The properties of the WLW method have also been examined by Hughes [HUG97], who approximated the power of the directional test and omnibus test proposed by WLW under a proportional hazards alternative to the null hypothesis of no treatment effect. Hughes uses the approximate power formulae to assess when a test based on K = l event is more or less powerful than an omnibus K df test based on K events, with special attention given to the comparison of using K = l versus K = 2 events. We build upon these initial results in several ways. In Section 3 we derive the asymptotic power of the two directional and one omnibus test that have been proposed by WLW and Lin [LIN94] under general alternative to the null hypothesis. In Section 4 we show that one of the directional tests proposed for the case of an equal treatment effects across the K failure times is, in general, inefficient relative to the other, and we derive the optimal directional test for an arbitrary alternative to the null hypothesis. We also provide a simple expression for the loss in power of the omnibus K df test relative to the optimal 1 df directional test. In Section 5 we consider the choice of K. When the treatment effect is homogeneous across the K failure times, we show that the power of the directional test proposed by WLW is increasing with K, and describe the relative efficiency of the omnibus test relative to this directional test. We also conduct simulations to examine the relative performance of the omnibus and directional tests for non-recurrent events with proportional hazards and recurrent events with non-proportional hazards alternative to the null hypothesis. We illustrate the methods in Section 6 using data from a HIV trial. Technical details are deferred to the Appendices. We note that a shorter version of this paper with fewer simulation results appears in [LL04].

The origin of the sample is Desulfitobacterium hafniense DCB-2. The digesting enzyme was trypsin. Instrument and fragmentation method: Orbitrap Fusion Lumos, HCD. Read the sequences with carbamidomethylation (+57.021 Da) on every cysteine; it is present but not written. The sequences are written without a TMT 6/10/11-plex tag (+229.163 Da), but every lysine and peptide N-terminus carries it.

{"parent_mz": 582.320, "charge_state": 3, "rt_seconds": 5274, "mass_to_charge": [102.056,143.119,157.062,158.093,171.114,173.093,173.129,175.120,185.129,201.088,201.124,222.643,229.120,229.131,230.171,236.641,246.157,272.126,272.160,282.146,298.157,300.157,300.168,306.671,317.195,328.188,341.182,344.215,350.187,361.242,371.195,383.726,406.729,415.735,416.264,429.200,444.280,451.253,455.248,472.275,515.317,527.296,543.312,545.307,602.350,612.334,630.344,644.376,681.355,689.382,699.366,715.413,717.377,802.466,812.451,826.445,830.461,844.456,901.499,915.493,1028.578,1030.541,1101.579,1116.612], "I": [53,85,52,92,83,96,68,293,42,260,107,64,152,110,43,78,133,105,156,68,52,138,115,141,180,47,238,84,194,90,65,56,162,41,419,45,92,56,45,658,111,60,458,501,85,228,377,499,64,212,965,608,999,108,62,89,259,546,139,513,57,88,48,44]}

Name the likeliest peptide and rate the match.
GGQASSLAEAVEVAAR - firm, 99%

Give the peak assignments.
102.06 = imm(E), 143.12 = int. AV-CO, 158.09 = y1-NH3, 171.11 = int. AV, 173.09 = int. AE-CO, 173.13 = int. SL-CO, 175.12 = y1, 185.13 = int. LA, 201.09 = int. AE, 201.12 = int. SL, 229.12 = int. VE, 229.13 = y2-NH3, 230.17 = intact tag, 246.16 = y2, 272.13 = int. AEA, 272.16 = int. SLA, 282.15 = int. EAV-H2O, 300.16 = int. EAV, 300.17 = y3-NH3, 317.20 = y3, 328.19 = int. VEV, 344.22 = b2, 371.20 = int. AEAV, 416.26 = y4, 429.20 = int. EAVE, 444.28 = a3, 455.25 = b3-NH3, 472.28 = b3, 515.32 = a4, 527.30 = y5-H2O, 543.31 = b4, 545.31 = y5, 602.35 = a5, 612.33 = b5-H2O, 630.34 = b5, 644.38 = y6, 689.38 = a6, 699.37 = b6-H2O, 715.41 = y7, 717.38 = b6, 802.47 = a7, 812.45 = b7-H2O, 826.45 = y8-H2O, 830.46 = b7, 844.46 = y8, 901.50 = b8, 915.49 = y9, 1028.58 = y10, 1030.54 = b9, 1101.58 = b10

2 The WLW Method and Definitions of Test Statistics

In this section, we describe the WLW approach, including the three statistics that have been proposed for comparing treatment groups.

Assume that each subject is followed for the occurrence of K survival times, denoted Ti,T2, • • • , tk. The marginal hazard function associated with Tk is denoted by Ak(t|Z), where Z is a covariate which for simplicity we take to be binary, denoting treatment group. The null hypothesis that treatment group is not associated with any of the K failure times is given by

where t > 0,k = 1, 2,..., K. The WLW method is derived from the assumption that the marginal distributions for the two treatment groups have proportional hazard functions; that is, Ak(t|Z) = Ak(t)exp(3kZ) , for k =1, ••• ,K , where 3i,32, • • • , 3k are unknown parameters. The null hypothesis thus reduces to

When the K survival times are not necessarily ordered, it is straightforward to show that there are proper 2K dimensional joint distributions which admit the K proportional hazards relationships represented above. Yang and Ying [YY01] show the existence of such joint distributions when Ti, T2, • • • , tk are ordered, as in the example of recurring events.

WLW allow noninformative right censoring of each Tk by introducing i.i.d. potential censoring times Ci,C2, • • • ,ck, which are assumed to be independent from the Tk. That is, the observation for a subject consists of (Xk,Ak), k = 1, 2,...,K, where Xk = min{Tk ,Ck} is the observed portion of Tk and Ak is an indicator of whether Tk is uncensored (Ak = 1) or right censored (Ak = 0). Suppose that the data consist of n independent copies of (Z, X1,A1, • • • ,XK,AK), the ith of which we denote by (Zi,X1i,A1i, • • • ,XKi,AKi). Then if Lk(3) denotes Cox's partial likelihood function based on the data (Zi, Xki, Aki) for i = 1, • • • ,n, WLW propose that the vector /3 = (3i,32r • • ,3k)' be estimated by maximizing the working likelihood function

Was this article helpful?

0 0

Post a comment